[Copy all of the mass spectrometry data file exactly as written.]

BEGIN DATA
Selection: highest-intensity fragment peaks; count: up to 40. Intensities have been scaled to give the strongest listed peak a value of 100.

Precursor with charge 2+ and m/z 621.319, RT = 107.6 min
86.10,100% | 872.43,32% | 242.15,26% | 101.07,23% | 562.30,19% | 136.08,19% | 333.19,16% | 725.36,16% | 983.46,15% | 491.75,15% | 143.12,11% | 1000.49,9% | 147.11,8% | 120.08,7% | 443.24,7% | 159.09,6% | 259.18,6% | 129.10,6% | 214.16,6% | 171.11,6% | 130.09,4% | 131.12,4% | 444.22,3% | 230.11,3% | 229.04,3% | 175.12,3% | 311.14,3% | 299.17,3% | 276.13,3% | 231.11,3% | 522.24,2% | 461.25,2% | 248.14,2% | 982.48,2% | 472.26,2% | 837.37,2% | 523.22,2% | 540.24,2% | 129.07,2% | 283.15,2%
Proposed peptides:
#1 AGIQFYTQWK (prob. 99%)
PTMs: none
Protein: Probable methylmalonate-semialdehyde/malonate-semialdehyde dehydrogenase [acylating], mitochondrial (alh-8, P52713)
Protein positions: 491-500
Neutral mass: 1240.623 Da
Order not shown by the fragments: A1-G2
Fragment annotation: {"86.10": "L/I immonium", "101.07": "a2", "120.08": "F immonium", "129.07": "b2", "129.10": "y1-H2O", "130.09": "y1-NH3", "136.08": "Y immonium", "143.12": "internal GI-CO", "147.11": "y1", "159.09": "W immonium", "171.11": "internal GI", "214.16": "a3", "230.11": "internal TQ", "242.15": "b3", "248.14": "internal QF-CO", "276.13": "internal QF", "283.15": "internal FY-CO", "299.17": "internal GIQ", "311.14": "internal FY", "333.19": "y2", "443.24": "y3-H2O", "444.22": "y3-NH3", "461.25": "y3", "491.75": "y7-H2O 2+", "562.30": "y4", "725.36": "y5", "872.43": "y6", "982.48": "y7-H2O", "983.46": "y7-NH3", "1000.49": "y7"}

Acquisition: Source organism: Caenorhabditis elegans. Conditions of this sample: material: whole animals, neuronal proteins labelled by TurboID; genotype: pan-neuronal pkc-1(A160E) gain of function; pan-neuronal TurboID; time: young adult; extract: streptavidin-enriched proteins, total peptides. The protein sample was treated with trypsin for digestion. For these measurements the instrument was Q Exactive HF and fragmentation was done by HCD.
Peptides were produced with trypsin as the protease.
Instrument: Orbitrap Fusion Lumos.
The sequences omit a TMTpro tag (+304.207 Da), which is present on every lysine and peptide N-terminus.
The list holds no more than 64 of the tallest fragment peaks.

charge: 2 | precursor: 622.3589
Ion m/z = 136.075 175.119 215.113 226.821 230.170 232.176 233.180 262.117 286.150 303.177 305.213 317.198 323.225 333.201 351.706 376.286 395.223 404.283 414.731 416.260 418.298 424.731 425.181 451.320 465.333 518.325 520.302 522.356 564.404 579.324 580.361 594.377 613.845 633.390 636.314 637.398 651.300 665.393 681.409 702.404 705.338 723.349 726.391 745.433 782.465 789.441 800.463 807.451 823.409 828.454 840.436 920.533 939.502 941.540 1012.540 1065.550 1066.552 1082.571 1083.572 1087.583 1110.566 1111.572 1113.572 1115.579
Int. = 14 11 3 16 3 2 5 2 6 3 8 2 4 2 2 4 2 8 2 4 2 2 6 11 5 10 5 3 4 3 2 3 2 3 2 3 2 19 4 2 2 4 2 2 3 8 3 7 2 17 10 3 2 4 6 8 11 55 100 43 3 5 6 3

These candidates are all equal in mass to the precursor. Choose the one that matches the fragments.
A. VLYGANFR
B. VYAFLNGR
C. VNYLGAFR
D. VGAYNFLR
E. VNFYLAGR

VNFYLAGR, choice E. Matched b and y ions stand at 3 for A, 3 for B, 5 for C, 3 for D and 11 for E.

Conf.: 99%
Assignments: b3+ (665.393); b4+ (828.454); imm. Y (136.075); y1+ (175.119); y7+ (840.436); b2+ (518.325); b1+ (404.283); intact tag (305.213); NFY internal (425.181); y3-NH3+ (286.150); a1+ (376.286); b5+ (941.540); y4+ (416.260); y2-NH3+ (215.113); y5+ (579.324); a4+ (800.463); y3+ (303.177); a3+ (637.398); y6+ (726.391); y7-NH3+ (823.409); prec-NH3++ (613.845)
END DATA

Selection: highest-intensity fragment peaks; count: up to 40. Intensities have been scaled to give the strongest listed peak a value of 100.

Precursor with charge 2+ and m/z 621.319, RT = 107.6 min
86.10,100% | 872.43,32% | 242.15,26% | 101.07,23% | 562.30,19% | 136.08,19% | 333.19,16% | 725.36,16% | 983.46,15% | 491.75,15% | 143.12,11% | 1000.49,9% | 147.11,8% | 120.08,7% | 443.24,7% | 159.09,6% | 259.18,6% | 129.10,6% | 214.16,6% | 171.11,6% | 130.09,4% | 131.12,4% | 444.22,3% | 230.11,3% | 229.04,3% | 175.12,3% | 311.14,3% | 299.17,3% | 276.13,3% | 231.11,3% | 522.24,2% | 461.25,2% | 248.14,2% | 982.48,2% | 472.26,2% | 837.37,2% | 523.22,2% | 540.24,2% | 129.07,2% | 283.15,2%
Proposed peptides:
#1 AGIQFYTQWK (prob. 99%)
PTMs: none
Protein: Probable methylmalonate-semialdehyde/malonate-semialdehyde dehydrogenase [acylating], mitochondrial (alh-8, P52713)
Protein positions: 491-500
Neutral mass: 1240.623 Da
Order not shown by the fragments: A1-G2
Fragment annotation: {"86.10": "L/I immonium", "101.07": "a2", "120.08": "F immonium", "129.07": "b2", "129.10": "y1-H2O", "130.09": "y1-NH3", "136.08": "Y immonium", "143.12": "internal GI-CO", "147.11": "y1", "159.09": "W immonium", "171.11": "internal GI", "214.16": "a3", "230.11": "internal TQ", "242.15": "b3", "248.14": "internal QF-CO", "276.13": "internal QF", "283.15": "internal FY-CO", "299.17": "internal GIQ", "311.14": "internal FY", "333.19": "y2", "443.24": "y3-H2O", "444.22": "y3-NH3", "461.25": "y3", "491.75": "y7-H2O 2+", "562.30": "y4", "725.36": "y5", "872.43": "y6", "982.48": "y7-H2O", "983.46": "y7-NH3", "1000.49": "y7"}

Acquisition: Source organism: Caenorhabditis elegans. Conditions of this sample: material: whole animals, neuronal proteins labelled by TurboID; genotype: pan-neuronal pkc-1(A160E) gain of function; pan-neuronal TurboID; time: young adult; extract: streptavidin-enriched proteins, total peptides. The protein sample was treated with trypsin for digestion. For these measurements the instrument was Q Exactive HF and fragmentation was done by HCD.
Peptides were produced with trypsin as the protease.
Instrument: Orbitrap Fusion Lumos.
The sequences omit a TMTpro tag (+304.207 Da), which is present on every lysine and peptide N-terminus.
The list holds no more than 64 of the tallest fragment peaks.

charge: 2 | precursor: 622.3589
Ion m/z = 136.075 175.119 215.113 226.821 230.170 232.176 233.180 262.117 286.150 303.177 305.213 317.198 323.225 333.201 351.706 376.286 395.223 404.283 414.731 416.260 418.298 424.731 425.181 451.320 465.333 518.325 520.302 522.356 564.404 579.324 580.361 594.377 613.845 633.390 636.314 637.398 651.300 665.393 681.409 702.404 705.338 723.349 726.391 745.433 782.465 789.441 800.463 807.451 823.409 828.454 840.436 920.533 939.502 941.540 1012.540 1065.550 1066.552 1082.571 1083.572 1087.583 1110.566 1111.572 1113.572 1115.579
Int. = 14 11 3 16 3 2 5 2 6 3 8 2 4 2 2 4 2 8 2 4 2 2 6 11 5 10 5 3 4 3 2 3 2 3 2 3 2 19 4 2 2 4 2 2 3 8 3 7 2 17 10 3 2 4 6 8 11 55 100 43 3 5 6 3

These candidates are all equal in mass to the precursor. Choose the one that matches the fragments.
A. VLYGANFR
B. VYAFLNGR
C. VNYLGAFR
D. VGAYNFLR
E. VNFYLAGR

VNFYLAGR, choice E. Matched b and y ions stand at 3 for A, 3 for B, 5 for C, 3 for D and 11 for E.

Conf.: 99%
Assignments: b3+ (665.393); b4+ (828.454); imm. Y (136.075); y1+ (175.119); y7+ (840.436); b2+ (518.325); b1+ (404.283); intact tag (305.213); NFY internal (425.181); y3-NH3+ (286.150); a1+ (376.286); b5+ (941.540); y4+ (416.260); y2-NH3+ (215.113); y5+ (579.324); a4+ (800.463); y3+ (303.177); a3+ (637.398); y6+ (726.391); y7-NH3+ (823.409); prec-NH3++ (613.845)